Forget the hotel Wi-Fi. Now that the Federal Communications Commission is cracking down on hotels and other businesses trying to force you to use their networks, it's time to consider a more secure way to connect to the Internet.
The FCC warned businesses Tuesday that Wi-Fi blocking violates the Communications Act, and it's an illegal move that it will be "aggressively investigating."
"Protecting consumers from this kind of interference is a priority area for the FCC enforcement bureau," said Chairman Tom Wheeler in a statement.
Wi-Fi blocking made
According to the American Hotel and Lodging Association, just 11 percent of hotels charge for in-room Internet access, down from 23 percent in 2012. Fees can vary widely, with prices starting as low as $4 per day, or ranging up to $25 as part of a broader resort fee.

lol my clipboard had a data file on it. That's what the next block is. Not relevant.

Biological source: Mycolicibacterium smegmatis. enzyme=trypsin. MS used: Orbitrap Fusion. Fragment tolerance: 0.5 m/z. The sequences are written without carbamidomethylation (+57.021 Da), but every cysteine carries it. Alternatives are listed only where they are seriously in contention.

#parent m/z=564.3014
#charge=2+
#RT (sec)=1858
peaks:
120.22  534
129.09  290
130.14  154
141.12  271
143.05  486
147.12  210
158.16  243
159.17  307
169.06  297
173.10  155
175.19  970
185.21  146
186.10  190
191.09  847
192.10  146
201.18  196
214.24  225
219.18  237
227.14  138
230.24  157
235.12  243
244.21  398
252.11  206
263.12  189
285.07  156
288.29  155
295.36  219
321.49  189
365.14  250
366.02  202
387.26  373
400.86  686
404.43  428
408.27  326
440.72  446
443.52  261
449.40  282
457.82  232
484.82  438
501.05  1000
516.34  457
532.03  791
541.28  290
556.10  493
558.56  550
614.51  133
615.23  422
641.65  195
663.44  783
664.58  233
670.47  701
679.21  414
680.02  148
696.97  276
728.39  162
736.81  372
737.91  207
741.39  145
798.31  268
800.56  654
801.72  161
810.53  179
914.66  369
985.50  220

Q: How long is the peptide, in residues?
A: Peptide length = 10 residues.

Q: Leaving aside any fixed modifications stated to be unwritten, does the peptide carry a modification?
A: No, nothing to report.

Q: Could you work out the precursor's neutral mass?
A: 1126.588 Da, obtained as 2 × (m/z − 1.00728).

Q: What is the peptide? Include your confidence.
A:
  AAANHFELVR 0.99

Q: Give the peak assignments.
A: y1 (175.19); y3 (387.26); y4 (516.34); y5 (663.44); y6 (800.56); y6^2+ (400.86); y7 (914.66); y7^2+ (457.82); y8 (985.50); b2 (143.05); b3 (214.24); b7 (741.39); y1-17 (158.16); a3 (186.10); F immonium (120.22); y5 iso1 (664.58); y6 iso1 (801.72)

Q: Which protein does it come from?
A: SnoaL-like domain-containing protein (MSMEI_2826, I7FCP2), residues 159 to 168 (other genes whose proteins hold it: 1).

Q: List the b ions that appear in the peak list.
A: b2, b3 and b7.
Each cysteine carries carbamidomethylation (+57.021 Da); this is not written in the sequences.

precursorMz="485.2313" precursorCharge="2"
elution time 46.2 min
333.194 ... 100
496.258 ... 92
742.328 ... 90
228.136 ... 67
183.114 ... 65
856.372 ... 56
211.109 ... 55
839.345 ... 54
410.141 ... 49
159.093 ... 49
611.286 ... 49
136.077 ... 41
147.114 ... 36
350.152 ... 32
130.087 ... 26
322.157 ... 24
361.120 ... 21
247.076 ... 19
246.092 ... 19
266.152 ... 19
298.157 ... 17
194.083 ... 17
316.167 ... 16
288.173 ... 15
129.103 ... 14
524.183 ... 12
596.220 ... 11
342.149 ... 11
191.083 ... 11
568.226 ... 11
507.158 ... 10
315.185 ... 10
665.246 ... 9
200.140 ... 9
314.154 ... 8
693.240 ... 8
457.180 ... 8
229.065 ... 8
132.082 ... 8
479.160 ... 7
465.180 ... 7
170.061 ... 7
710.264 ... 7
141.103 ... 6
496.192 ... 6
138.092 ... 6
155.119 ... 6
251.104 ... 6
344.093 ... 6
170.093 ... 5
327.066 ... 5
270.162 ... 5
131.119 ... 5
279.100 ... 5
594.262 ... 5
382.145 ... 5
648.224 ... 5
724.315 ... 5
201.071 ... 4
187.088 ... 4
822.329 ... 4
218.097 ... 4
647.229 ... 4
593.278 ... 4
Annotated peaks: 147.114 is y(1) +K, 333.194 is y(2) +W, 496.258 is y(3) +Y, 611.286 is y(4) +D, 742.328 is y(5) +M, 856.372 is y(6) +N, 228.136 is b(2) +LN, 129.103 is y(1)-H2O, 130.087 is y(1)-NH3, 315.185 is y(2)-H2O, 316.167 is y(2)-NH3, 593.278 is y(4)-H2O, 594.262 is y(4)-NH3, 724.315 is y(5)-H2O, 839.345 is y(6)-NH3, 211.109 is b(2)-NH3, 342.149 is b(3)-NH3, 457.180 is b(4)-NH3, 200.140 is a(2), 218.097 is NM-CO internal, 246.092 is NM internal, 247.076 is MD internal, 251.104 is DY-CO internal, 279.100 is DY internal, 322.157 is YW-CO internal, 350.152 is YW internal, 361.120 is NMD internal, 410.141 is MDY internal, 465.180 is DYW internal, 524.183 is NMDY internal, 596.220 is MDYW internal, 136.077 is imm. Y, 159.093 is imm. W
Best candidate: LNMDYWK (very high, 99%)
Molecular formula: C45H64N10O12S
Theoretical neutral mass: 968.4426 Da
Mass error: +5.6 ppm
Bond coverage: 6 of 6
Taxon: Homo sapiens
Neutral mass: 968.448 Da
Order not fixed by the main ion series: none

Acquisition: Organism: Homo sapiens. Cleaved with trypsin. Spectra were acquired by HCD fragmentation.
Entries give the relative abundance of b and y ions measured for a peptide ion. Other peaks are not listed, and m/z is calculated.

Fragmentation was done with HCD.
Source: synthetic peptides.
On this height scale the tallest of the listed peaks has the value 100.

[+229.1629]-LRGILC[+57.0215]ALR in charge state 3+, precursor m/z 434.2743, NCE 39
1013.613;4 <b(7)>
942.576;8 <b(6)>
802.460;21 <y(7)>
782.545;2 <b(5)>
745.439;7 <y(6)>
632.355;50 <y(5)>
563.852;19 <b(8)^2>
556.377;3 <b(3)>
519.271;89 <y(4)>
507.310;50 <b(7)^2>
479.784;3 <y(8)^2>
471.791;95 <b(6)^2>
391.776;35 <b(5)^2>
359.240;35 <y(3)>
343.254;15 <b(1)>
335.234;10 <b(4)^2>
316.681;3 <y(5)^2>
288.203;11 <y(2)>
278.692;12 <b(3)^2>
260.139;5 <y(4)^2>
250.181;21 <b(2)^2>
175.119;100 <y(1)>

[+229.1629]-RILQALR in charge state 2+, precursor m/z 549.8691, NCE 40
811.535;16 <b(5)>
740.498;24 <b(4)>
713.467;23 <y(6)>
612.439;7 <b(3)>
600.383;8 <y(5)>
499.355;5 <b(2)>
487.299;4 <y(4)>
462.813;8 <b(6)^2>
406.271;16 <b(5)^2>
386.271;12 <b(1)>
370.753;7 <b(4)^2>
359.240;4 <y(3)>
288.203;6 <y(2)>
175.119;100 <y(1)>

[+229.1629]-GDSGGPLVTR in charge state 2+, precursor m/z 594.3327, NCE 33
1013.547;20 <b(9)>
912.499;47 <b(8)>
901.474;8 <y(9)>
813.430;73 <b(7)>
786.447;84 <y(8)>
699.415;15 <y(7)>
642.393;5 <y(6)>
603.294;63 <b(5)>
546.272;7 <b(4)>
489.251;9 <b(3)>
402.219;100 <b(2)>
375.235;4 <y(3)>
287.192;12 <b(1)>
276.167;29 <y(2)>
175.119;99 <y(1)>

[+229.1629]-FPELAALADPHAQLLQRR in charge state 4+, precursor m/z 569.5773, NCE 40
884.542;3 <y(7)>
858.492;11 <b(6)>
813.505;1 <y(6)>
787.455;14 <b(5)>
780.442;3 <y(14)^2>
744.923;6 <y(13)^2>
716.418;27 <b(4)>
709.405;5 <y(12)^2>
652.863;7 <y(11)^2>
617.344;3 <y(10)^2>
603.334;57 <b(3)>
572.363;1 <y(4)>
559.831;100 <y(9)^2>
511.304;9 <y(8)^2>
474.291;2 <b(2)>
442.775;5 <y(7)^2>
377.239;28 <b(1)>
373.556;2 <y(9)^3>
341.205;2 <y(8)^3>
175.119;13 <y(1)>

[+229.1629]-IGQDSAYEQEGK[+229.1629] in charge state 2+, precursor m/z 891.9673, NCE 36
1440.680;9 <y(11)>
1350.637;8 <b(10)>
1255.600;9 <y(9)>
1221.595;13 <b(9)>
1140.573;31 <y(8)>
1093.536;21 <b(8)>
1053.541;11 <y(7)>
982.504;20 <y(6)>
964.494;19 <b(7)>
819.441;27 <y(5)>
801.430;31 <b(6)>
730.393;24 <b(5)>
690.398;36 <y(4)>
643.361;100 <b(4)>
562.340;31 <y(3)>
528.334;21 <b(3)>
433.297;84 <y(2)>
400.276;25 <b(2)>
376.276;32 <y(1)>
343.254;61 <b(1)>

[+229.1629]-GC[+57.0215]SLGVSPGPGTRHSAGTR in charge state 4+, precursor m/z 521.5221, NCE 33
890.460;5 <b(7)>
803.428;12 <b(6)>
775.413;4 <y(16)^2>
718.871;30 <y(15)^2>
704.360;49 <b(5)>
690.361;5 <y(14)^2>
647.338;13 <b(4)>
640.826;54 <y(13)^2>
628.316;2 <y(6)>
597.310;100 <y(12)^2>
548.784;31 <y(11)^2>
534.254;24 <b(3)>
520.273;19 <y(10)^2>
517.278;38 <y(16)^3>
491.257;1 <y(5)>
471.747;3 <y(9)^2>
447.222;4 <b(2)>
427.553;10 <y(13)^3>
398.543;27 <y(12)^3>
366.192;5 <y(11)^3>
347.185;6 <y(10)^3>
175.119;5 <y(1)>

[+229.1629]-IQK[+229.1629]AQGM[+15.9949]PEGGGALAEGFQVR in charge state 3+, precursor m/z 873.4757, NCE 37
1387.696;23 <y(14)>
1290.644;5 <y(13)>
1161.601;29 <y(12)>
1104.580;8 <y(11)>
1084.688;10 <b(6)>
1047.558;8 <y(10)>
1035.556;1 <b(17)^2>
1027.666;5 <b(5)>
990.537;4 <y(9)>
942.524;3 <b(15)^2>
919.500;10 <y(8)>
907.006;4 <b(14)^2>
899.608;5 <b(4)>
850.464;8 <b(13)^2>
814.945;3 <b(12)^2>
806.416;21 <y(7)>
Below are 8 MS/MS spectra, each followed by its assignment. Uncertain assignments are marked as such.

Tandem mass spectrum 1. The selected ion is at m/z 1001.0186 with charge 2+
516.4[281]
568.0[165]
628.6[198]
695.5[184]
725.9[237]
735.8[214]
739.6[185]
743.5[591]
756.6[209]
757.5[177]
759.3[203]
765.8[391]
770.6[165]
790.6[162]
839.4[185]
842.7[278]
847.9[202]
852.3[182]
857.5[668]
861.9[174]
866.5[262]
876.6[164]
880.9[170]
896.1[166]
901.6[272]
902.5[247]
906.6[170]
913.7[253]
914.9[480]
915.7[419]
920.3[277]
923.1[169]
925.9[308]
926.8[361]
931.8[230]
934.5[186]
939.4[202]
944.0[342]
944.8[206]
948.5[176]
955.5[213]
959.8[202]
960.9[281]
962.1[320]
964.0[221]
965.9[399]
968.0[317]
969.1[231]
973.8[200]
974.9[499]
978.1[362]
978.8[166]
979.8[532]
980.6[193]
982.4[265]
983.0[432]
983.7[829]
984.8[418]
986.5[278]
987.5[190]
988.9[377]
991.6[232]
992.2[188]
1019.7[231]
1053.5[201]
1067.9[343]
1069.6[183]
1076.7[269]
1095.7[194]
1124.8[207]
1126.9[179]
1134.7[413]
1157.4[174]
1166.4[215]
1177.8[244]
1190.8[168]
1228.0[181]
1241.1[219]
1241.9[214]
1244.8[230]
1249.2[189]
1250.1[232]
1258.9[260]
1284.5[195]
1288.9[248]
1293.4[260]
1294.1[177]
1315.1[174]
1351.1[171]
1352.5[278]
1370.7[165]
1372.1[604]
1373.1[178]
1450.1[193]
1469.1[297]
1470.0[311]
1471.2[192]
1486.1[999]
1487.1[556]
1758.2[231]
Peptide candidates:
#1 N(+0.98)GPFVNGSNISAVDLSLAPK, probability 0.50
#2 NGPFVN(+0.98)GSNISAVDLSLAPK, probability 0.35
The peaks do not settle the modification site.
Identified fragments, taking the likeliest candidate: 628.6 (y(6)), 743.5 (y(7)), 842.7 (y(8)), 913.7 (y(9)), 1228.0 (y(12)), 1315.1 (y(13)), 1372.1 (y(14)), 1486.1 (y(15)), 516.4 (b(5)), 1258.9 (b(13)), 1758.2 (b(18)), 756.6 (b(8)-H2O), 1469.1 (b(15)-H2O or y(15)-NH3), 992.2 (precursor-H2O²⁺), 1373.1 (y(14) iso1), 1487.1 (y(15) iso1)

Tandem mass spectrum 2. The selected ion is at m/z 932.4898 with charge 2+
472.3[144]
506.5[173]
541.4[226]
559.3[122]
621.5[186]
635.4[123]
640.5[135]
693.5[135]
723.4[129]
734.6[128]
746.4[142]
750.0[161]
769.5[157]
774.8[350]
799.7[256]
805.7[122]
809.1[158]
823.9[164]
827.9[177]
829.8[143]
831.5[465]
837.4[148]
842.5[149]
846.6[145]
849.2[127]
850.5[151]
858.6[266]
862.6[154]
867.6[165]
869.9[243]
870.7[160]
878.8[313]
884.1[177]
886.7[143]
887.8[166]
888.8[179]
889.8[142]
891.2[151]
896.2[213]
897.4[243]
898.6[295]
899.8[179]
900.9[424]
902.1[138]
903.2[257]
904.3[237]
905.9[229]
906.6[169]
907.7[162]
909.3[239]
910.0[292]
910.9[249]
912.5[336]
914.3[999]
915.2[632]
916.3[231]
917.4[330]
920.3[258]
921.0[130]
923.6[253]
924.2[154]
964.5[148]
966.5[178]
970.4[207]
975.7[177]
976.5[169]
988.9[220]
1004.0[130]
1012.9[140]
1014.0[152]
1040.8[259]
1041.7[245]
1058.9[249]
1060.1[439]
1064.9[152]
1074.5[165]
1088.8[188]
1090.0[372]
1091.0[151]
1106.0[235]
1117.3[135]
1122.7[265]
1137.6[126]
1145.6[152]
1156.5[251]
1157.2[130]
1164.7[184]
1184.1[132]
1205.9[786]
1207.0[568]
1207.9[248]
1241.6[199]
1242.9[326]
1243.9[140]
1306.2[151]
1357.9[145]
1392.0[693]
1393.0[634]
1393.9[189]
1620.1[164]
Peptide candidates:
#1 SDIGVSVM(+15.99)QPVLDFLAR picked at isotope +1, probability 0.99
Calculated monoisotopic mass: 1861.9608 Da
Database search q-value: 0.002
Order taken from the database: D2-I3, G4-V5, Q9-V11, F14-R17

Some properties offer basic access for free, with a charge for more bandwidth; at Marriott, Rewards club members get free basic access and can pay $5 to $7 per day, depending on the market, for premium access.
The hotel group later petitioned the FCC for the ability to block guests' personal Wi-Fi. "Marriott has a strong interest in ensuring that when our guests use our Wi-Fi service, they will be protected from rogue wireless hot spots that can cause degraded service, insidious cyberattacks and identity theft," it said in a statement after the October ruling.